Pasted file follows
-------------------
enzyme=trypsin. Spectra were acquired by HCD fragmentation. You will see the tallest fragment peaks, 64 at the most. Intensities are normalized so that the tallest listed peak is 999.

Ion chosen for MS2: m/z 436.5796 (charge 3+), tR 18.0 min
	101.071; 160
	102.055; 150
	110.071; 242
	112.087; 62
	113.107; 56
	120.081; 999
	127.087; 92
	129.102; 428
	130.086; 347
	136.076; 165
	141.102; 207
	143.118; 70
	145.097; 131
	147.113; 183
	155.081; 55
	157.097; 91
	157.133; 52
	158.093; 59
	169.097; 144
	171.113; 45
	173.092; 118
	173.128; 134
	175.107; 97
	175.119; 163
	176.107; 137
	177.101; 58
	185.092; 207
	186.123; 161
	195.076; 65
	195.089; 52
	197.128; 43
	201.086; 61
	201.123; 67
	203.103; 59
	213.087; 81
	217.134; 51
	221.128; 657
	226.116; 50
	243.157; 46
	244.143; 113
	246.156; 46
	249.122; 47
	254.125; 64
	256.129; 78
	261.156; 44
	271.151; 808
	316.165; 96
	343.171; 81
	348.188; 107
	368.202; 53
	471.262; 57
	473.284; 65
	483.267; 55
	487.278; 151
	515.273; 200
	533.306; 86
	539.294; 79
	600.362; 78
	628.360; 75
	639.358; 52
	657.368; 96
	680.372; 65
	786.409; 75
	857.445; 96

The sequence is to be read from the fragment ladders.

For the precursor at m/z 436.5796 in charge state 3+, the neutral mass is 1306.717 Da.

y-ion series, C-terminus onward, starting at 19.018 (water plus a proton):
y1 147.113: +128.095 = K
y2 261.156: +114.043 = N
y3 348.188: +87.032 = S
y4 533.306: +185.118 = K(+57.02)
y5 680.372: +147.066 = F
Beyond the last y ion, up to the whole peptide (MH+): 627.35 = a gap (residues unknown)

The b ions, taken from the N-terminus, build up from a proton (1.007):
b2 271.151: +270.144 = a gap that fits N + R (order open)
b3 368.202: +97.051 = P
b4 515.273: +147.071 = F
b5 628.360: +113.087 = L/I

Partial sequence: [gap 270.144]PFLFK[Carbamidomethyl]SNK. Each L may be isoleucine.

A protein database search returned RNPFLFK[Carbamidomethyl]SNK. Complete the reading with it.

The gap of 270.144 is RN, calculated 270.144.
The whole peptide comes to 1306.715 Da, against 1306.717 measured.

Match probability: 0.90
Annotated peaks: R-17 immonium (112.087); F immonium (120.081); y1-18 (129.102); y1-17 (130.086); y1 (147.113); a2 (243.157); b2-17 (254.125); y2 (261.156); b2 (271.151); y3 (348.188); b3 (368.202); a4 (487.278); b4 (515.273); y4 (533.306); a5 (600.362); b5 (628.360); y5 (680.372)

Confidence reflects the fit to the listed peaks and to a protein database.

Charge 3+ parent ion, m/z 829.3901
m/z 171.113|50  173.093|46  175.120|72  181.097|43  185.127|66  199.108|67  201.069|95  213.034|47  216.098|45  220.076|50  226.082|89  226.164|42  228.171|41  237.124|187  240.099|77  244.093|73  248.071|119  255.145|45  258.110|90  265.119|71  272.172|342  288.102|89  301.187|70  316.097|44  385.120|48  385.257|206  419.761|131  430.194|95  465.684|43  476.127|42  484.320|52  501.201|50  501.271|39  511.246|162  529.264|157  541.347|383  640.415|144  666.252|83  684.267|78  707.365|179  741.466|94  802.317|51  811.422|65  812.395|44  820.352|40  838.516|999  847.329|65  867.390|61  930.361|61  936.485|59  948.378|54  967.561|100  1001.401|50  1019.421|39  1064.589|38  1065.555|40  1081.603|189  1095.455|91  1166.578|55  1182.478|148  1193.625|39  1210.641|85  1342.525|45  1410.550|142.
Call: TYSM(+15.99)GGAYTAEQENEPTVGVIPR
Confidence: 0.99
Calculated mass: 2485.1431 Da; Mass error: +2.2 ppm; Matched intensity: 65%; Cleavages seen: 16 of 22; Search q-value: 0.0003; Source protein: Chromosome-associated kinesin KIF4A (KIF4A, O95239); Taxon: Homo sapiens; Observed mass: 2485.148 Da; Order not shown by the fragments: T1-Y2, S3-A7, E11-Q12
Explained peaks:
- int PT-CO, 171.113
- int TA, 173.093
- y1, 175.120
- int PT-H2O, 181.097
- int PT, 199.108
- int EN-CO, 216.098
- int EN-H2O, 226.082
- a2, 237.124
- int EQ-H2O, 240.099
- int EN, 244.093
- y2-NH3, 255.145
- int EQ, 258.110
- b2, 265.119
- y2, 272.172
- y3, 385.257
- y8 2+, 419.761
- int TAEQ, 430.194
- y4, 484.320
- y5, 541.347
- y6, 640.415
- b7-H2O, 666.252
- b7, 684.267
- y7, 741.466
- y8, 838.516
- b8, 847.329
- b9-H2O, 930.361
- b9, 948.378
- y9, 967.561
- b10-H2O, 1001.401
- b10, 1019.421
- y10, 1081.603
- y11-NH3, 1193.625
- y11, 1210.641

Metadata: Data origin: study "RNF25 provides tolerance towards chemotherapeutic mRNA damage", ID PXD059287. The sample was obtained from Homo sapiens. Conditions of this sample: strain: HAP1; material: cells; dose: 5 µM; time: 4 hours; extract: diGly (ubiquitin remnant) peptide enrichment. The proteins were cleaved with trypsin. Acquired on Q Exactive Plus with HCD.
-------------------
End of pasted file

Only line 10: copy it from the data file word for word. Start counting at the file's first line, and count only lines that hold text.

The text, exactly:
	129.102; 428